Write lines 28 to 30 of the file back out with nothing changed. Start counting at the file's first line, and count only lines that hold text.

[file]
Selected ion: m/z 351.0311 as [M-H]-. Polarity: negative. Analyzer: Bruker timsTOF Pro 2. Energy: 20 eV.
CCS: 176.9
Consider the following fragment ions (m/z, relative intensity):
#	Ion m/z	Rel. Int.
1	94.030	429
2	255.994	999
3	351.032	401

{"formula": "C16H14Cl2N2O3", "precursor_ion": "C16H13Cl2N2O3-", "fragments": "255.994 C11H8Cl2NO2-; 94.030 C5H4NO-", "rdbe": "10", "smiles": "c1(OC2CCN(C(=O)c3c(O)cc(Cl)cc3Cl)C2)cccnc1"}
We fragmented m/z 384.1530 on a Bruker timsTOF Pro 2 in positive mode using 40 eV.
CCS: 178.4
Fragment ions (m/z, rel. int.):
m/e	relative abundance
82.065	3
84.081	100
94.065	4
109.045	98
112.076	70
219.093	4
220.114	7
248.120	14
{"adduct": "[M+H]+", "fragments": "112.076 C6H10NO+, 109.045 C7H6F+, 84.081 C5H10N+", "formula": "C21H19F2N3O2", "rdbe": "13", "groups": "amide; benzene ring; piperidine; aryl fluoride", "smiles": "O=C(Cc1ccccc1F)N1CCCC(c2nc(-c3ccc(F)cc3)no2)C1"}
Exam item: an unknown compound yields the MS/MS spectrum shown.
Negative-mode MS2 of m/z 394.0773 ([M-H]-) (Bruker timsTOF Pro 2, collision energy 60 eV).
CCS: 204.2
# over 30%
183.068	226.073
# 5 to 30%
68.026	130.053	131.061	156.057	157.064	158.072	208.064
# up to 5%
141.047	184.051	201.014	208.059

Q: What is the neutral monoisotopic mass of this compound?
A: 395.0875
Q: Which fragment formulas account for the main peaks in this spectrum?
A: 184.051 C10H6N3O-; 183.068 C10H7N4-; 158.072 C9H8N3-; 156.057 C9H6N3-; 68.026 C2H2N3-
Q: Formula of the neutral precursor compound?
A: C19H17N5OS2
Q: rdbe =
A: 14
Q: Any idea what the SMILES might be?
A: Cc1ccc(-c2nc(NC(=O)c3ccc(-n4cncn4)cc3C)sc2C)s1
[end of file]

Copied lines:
68.026	130.053	131.061	156.057	157.064	158.072	208.064
# up to 5%
141.047	184.051	201.014	208.059